Theranos Shifts Focus from Labs to Technology

Theranos announced that it will shut down its laboratory operations in wake of the Centers for Medicare and Medicaid’s Services (CMS) sanctions resulting from the 2015 inspection of its Newark, Calif., laboratory, even though it is appealing the sanctions.

On Oct. 5, the company released a statement indicating that "[a]fter many months spent assessing our strengths and addressing our weaknesses, we have moved to structure our company around the model best aligned with our core values and mission." That structure includes closing clinical labs and wellness centers affecting more than 300 employees in Arizona, California and Pennsylvania.

The company will now focus on developing technology—namely the miniLab, which Holmes detailed at the AACC annual meeting in August. The miniLab is a compact device (2.5 cubic feet) containing a mini-robot that processes single-use cartridges with a Theranos Virtual Analyzer remotely dictating protocols for processing. "Our ultimate goal is to commercialize miniaturized, automated laboratories capable of small-volume sample testing, with an emphasis on vulnerable patient populations, including oncology, pediatrics, and intensive care," according to the company’s Oct. 5 statement.

In late July, the company brought in some heavy hitters with experience at major technology companies in-house, including attorney David Guggenheim as chief compliance officer and David Wurtz as vice president of regulatory and quality. Guggenheim previously served as an assistant general counsel at McKesson Corp., while Wurtz was senior director of regulatory, quality and compliance at ThermoFisher Scientific. Theranos’s board also created a compliance and quality committee to "oversee and advise the board and the company’s executive leadership on regulatory compliance and quality systems obligations," the company said.

In July, CMS had rejected the company’s proposed corrective action as failing to "constitute a credible allegation of compliance and acceptable evidence of correction" of the deficiencies cited in the inspection. CMS’s proposed sanctions include:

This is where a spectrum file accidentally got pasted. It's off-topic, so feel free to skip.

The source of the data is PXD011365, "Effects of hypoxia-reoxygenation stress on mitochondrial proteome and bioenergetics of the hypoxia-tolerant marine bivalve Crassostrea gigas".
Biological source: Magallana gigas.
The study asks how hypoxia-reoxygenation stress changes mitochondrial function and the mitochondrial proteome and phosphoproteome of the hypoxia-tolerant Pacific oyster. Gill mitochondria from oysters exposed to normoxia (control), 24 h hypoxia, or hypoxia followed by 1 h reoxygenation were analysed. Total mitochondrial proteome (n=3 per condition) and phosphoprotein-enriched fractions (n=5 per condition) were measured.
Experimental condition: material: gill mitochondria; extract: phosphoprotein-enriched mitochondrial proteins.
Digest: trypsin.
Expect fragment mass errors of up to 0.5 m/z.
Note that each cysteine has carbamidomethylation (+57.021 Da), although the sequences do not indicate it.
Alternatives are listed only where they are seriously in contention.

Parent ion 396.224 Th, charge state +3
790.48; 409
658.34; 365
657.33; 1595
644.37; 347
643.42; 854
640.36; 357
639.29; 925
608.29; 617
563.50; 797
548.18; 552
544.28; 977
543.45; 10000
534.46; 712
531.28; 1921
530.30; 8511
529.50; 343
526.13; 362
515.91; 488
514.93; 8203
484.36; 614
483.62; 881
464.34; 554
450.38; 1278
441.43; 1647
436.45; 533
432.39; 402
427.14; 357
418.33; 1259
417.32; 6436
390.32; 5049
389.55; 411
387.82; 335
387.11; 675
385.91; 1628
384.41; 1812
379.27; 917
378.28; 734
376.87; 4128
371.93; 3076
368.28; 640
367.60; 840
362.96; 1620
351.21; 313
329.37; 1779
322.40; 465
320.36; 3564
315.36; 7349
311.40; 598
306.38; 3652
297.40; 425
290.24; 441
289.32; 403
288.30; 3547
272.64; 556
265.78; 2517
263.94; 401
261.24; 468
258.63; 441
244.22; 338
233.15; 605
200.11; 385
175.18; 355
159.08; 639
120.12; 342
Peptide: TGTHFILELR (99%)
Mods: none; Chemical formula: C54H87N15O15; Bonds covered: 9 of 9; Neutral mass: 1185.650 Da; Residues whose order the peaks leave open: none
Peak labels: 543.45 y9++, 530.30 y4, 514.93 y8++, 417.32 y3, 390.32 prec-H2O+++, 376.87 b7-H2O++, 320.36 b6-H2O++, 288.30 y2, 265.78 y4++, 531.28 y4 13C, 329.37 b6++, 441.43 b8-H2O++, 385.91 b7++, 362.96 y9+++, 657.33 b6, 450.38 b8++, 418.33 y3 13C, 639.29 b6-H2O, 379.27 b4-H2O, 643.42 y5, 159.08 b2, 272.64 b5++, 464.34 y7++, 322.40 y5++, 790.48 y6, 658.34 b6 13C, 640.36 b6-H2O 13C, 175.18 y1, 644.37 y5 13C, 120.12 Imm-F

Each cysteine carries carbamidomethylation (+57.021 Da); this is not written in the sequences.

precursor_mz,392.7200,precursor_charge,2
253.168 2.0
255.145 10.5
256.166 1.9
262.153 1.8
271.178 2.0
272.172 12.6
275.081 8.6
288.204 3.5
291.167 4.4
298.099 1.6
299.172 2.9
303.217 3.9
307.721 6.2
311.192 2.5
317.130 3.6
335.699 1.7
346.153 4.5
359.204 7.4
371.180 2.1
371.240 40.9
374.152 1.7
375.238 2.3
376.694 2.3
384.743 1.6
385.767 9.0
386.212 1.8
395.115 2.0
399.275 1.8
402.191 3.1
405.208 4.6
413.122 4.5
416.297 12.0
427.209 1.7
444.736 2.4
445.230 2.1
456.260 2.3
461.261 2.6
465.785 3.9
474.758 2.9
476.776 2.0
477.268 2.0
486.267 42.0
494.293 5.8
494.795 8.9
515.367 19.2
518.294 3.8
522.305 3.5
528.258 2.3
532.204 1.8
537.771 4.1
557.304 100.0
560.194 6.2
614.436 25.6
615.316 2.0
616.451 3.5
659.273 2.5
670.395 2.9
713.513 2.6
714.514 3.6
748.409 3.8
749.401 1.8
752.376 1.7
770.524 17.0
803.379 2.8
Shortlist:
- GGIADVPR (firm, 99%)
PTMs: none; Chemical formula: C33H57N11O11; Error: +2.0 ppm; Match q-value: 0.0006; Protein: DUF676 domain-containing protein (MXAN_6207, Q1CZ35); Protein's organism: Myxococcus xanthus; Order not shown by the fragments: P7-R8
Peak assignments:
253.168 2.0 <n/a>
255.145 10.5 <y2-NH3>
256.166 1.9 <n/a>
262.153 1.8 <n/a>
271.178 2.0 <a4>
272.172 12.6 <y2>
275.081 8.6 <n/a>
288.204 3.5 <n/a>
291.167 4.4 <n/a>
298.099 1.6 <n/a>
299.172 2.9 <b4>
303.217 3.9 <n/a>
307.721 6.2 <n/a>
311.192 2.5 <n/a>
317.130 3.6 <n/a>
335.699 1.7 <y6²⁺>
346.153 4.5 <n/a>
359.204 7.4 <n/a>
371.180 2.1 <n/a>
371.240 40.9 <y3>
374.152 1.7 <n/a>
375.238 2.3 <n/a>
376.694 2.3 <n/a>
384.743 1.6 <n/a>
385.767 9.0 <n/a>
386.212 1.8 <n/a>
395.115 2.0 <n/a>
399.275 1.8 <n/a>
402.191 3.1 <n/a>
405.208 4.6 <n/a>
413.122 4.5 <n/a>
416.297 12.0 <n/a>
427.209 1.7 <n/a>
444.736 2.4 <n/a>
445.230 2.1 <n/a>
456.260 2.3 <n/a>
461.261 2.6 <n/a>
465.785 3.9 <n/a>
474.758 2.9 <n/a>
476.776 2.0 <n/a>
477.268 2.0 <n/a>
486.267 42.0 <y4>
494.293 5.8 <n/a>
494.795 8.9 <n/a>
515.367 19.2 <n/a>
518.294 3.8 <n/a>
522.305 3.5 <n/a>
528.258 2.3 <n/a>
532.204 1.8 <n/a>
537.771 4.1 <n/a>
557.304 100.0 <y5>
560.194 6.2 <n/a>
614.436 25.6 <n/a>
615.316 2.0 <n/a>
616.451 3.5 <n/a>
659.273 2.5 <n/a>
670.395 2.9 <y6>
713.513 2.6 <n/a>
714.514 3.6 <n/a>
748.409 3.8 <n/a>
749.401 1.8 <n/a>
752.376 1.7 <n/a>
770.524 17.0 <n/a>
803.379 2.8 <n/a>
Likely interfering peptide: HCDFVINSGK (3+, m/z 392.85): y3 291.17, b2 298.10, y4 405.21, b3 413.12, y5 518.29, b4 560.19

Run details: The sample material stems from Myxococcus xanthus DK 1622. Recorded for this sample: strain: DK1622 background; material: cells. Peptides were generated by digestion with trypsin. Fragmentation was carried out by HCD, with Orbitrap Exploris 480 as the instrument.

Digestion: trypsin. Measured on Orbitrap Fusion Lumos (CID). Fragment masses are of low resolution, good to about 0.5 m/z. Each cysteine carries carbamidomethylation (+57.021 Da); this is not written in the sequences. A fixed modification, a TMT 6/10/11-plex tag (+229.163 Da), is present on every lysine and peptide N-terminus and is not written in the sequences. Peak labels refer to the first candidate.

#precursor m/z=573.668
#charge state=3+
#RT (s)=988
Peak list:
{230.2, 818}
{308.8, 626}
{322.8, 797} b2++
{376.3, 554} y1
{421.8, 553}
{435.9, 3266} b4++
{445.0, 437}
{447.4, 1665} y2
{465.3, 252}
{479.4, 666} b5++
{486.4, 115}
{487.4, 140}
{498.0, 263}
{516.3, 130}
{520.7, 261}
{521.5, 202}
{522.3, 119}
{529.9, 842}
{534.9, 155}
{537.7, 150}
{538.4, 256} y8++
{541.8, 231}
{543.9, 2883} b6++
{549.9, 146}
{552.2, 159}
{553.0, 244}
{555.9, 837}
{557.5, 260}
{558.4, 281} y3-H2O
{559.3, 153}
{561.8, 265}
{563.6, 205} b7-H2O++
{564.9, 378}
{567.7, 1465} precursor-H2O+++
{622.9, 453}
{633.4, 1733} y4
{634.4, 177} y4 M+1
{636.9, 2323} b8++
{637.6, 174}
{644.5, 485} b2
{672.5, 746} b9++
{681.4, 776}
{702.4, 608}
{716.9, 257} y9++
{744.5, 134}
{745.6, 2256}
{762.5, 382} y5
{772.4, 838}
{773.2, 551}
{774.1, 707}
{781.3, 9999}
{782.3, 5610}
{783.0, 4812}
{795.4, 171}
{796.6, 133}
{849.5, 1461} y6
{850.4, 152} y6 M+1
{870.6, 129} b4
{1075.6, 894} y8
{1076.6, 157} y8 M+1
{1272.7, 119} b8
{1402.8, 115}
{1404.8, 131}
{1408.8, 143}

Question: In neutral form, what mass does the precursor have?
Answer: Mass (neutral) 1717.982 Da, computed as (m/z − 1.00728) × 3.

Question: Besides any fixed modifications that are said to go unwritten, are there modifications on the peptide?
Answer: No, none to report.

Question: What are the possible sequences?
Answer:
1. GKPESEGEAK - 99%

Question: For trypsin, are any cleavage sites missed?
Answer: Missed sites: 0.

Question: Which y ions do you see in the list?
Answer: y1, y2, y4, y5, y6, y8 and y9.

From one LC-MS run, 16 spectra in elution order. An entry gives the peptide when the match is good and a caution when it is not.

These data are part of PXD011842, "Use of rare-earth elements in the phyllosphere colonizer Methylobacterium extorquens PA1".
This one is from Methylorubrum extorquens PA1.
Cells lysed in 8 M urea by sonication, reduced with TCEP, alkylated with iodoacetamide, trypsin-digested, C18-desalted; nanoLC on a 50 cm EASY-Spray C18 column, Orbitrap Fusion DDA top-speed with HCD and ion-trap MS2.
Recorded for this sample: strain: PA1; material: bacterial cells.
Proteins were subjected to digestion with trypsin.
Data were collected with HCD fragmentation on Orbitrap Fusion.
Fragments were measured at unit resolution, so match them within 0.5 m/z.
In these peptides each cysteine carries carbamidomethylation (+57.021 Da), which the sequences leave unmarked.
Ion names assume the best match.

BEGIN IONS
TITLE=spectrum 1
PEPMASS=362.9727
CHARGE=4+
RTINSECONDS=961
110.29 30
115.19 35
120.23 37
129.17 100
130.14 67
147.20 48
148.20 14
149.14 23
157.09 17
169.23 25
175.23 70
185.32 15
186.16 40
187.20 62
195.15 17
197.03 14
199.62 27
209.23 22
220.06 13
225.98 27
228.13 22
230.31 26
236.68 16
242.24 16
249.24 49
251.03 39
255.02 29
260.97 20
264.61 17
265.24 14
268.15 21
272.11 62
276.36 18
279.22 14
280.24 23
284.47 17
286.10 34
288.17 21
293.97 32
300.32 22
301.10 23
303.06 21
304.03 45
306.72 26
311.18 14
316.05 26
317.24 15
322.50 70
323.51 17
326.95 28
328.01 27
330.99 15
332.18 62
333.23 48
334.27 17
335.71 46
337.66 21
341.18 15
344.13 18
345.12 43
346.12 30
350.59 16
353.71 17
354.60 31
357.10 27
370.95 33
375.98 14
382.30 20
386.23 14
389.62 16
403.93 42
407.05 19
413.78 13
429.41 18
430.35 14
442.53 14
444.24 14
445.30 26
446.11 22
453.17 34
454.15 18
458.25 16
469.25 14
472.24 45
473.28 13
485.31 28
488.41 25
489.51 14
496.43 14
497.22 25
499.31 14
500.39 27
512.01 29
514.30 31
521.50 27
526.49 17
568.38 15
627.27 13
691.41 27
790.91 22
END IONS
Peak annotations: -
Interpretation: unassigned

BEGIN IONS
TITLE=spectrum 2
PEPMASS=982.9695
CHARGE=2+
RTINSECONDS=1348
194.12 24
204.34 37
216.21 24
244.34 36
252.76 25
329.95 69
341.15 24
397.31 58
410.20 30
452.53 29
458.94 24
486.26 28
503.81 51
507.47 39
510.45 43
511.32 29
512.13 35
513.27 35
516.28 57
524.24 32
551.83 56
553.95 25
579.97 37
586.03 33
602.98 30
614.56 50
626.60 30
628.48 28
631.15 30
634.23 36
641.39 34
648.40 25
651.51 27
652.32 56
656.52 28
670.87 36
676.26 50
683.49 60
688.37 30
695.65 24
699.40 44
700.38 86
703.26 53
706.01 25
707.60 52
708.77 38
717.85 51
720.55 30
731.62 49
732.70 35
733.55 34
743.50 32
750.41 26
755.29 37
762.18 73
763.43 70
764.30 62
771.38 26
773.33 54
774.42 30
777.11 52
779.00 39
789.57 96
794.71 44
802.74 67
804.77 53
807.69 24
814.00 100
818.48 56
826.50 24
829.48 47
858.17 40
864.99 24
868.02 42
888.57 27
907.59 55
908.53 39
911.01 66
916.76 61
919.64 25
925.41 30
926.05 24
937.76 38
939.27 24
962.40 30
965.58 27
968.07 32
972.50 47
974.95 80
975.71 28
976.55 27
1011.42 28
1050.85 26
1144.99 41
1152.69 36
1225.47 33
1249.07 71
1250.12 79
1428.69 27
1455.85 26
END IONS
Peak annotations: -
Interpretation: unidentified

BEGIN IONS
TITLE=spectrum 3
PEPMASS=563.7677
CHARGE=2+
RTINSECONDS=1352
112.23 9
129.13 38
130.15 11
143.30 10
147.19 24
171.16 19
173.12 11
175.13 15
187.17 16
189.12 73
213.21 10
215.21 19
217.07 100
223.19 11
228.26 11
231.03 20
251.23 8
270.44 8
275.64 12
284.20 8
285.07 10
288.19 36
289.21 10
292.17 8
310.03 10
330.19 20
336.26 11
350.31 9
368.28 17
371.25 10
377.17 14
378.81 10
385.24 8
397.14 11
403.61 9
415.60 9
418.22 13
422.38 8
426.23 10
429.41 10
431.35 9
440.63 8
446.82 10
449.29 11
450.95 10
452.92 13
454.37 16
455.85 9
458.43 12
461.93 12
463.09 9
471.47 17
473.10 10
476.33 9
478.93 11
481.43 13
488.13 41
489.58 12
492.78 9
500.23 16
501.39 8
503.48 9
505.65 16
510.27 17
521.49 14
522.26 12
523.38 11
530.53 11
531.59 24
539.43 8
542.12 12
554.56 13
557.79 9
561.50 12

• Revocation of the lab’s CLIA certificate;
  • Cancellation of its approval to receive Medicare/Medicaid payment for lab services;
  • Penalties of $10,000 per day until deficiencies are resolved; and
  • Banning Theranos founder Elizabeth Holmes from owning, operating or directing a lab for two years.

CMS also asked the lab for a list of the names and addresses of all physicians and clients who used its services since January 2014. Theranos had taken steps to appeal those sanctions before this latest announcement that it would shift from lab testing to developing test technology.

Takeaway: Theranos is an excellent example of how CMS sanctions and the negative publicity they bring can cause a lab to shift strategic direction.


You have 2 articles left to view this month.

Your 3 Free Articles Per Month Goes Very Quickly!
Get a 3 month Premium Membership to
one of our G2 Newsletters today!

Click on one of the Newsletters below to sign up now and get unlimited access to all articles, archives, and tools for that specific newsletter!









Try Premium Membership